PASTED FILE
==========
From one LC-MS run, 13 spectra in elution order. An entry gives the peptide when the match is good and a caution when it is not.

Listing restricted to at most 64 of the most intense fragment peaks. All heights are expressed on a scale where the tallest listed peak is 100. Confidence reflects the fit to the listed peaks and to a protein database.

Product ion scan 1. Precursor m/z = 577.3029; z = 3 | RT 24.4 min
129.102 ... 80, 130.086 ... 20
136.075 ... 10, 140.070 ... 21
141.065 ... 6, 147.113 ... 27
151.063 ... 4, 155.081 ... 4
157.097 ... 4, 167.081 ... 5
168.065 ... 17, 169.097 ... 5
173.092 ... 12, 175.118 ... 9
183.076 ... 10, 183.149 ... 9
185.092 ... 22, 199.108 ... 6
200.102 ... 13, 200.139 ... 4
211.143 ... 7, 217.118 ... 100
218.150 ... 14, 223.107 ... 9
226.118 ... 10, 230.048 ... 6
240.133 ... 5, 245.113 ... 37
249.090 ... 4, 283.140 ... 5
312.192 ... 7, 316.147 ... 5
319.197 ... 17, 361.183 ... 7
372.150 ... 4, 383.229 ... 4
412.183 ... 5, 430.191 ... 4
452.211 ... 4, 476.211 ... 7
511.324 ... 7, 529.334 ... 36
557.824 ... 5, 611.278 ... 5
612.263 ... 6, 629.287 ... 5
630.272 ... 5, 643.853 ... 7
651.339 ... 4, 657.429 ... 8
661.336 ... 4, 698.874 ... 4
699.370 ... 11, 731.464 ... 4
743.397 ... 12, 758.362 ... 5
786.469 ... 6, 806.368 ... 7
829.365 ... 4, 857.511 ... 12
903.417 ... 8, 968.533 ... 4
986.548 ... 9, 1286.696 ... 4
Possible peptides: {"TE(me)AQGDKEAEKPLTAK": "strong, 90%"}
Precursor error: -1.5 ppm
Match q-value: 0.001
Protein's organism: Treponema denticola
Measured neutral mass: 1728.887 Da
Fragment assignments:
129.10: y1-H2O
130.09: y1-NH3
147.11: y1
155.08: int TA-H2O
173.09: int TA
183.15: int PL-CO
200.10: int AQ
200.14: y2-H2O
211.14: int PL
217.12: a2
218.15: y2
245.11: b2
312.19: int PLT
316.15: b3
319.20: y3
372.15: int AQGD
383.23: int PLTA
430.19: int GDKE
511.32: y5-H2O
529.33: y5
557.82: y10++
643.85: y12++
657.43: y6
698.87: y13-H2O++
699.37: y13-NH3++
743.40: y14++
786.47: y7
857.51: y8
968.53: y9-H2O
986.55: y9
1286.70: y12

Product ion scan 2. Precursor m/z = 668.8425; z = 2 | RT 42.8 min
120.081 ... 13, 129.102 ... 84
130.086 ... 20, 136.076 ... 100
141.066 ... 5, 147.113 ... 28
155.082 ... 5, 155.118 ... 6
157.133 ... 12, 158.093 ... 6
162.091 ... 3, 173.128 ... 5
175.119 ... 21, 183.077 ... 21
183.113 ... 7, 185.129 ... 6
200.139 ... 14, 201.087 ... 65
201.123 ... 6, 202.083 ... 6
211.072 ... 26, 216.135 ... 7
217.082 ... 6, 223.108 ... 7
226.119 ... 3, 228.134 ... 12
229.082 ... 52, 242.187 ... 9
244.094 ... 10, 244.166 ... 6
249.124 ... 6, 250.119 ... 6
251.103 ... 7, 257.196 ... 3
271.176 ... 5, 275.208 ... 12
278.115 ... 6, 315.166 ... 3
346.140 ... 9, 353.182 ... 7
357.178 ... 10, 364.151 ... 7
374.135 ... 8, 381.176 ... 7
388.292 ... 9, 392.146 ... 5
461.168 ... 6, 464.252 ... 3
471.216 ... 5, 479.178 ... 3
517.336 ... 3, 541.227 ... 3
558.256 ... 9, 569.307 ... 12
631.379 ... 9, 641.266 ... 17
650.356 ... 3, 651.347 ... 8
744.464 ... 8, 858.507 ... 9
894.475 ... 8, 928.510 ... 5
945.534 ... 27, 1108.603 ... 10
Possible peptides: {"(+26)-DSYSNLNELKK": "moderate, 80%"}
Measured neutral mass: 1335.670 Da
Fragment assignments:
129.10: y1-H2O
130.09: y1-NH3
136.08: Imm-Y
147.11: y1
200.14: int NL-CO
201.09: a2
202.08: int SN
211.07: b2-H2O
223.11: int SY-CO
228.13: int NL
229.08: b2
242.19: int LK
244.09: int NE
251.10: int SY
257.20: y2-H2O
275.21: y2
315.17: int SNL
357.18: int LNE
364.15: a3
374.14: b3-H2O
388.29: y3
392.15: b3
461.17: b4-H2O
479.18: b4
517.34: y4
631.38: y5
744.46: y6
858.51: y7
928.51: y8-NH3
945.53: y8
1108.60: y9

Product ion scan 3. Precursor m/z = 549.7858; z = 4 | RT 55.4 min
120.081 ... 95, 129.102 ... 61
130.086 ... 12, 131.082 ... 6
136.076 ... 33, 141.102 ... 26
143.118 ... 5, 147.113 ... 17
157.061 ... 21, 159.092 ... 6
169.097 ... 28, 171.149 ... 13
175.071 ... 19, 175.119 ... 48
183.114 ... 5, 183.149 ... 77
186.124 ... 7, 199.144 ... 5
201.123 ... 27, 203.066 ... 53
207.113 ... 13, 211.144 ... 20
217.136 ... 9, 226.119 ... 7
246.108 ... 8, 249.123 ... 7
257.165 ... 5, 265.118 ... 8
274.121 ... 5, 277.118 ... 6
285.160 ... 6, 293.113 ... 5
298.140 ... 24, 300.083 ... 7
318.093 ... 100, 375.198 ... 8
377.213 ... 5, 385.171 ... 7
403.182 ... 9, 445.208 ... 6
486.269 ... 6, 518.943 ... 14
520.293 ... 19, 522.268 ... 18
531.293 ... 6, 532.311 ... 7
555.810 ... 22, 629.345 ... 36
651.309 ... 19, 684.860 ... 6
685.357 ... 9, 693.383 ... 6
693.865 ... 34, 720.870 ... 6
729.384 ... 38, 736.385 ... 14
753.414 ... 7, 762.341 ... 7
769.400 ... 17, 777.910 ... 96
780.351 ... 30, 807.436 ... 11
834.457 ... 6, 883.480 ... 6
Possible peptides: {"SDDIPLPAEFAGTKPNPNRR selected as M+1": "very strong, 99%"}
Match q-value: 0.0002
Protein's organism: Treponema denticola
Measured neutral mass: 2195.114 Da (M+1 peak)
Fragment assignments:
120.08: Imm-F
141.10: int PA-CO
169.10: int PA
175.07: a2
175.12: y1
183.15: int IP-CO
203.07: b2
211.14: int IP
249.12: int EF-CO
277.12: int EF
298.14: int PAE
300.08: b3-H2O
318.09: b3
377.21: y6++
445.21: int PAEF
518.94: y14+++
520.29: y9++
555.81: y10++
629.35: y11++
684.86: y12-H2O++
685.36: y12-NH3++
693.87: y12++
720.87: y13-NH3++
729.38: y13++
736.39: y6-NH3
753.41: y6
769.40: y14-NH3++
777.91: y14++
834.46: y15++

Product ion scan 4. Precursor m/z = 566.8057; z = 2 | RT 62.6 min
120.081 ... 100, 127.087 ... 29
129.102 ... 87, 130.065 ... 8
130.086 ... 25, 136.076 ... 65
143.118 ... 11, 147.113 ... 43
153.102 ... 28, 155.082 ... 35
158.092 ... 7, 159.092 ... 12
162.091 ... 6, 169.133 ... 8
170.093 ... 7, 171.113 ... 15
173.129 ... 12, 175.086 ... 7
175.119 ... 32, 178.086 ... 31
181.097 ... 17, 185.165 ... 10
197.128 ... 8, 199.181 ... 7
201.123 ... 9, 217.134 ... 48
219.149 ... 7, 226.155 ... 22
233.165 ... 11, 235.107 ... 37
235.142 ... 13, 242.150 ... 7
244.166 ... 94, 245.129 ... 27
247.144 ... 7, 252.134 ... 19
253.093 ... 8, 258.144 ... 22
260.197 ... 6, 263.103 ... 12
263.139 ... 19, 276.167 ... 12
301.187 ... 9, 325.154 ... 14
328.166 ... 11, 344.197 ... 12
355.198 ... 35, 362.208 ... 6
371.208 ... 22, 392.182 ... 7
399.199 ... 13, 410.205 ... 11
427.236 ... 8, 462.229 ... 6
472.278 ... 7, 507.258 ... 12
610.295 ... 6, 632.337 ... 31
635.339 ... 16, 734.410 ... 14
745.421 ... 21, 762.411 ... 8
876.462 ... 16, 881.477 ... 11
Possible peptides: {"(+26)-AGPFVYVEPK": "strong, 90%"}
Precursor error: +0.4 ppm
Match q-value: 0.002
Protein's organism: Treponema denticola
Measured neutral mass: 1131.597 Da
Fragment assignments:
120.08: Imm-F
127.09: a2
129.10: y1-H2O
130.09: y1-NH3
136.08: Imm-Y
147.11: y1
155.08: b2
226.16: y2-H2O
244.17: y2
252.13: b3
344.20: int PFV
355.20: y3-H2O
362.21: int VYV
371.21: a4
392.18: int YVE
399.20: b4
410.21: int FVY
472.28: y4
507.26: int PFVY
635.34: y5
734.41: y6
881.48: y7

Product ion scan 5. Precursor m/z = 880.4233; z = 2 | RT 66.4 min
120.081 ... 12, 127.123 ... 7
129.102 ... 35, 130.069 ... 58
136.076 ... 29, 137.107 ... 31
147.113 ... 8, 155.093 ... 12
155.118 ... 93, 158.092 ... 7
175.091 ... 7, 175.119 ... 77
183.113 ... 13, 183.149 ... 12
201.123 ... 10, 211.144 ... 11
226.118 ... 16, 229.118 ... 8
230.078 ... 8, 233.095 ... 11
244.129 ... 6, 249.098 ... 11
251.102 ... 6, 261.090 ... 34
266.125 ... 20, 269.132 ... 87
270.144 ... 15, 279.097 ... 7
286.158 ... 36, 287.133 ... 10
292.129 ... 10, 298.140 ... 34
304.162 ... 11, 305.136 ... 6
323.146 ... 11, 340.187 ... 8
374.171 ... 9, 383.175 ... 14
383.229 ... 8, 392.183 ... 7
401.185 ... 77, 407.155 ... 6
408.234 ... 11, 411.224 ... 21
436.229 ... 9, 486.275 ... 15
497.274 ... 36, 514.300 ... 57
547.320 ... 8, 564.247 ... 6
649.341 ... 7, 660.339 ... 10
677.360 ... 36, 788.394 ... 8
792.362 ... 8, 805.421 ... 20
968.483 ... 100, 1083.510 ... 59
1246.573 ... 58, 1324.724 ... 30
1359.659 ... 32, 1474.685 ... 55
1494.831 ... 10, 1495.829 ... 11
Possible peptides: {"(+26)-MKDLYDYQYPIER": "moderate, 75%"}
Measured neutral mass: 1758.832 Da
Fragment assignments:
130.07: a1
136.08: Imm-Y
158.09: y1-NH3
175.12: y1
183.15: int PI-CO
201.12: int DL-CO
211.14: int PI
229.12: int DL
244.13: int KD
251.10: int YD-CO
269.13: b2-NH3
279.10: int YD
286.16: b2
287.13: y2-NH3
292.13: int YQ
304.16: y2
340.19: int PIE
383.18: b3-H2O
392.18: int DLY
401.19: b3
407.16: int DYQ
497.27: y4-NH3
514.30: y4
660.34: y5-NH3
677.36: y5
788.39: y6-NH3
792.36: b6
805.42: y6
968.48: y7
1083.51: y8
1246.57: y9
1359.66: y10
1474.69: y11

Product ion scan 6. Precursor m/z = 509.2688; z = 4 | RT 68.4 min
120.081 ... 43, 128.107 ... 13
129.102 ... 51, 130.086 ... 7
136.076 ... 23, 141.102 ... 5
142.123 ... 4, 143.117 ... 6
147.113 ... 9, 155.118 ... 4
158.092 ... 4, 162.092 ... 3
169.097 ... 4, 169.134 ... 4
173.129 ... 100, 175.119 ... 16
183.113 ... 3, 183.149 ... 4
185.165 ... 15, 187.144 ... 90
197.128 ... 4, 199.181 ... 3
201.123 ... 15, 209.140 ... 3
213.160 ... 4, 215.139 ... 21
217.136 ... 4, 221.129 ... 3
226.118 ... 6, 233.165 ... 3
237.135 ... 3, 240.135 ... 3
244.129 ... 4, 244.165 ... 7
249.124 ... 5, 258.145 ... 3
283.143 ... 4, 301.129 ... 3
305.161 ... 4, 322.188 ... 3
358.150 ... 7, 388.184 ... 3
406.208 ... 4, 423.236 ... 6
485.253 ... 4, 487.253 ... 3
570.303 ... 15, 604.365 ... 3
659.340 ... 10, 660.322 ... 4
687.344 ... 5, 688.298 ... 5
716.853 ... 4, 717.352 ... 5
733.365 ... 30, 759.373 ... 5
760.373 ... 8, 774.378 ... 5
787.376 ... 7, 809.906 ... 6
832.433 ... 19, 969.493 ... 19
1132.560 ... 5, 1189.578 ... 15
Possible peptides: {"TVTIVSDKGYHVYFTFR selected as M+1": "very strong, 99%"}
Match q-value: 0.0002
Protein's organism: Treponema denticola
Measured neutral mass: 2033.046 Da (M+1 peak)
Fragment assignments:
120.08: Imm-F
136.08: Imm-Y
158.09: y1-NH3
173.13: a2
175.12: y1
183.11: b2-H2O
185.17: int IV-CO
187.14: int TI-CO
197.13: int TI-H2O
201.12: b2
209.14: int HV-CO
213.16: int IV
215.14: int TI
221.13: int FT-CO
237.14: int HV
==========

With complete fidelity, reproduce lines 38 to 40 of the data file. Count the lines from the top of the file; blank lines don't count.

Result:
Match q-value: 0.001
Protein's organism: Treponema denticola
Measured neutral mass: 1728.887 Da